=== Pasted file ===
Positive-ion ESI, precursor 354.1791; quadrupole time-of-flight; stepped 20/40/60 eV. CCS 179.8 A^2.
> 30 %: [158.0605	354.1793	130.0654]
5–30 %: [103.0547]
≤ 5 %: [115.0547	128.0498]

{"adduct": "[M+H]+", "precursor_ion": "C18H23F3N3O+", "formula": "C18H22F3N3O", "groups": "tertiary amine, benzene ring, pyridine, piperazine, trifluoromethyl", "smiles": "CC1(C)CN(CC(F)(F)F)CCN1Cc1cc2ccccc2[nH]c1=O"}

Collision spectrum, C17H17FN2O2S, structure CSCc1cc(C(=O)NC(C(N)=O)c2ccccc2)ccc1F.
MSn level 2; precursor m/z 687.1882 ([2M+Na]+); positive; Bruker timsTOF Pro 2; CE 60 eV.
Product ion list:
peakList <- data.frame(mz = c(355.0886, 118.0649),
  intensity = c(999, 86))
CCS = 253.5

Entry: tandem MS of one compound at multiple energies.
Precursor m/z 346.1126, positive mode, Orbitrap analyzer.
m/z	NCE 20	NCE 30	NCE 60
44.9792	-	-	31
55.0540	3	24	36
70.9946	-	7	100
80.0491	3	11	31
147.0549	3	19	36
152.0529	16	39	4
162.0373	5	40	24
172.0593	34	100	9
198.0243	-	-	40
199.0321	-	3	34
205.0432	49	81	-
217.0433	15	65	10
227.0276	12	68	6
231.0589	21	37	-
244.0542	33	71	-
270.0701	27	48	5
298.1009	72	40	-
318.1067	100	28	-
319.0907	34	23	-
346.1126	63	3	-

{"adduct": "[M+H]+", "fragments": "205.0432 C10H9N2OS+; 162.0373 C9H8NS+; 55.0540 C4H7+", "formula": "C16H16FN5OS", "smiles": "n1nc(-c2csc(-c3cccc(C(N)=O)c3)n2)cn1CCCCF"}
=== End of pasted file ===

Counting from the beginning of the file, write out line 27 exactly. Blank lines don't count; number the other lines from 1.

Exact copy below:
227.0276	12	68	6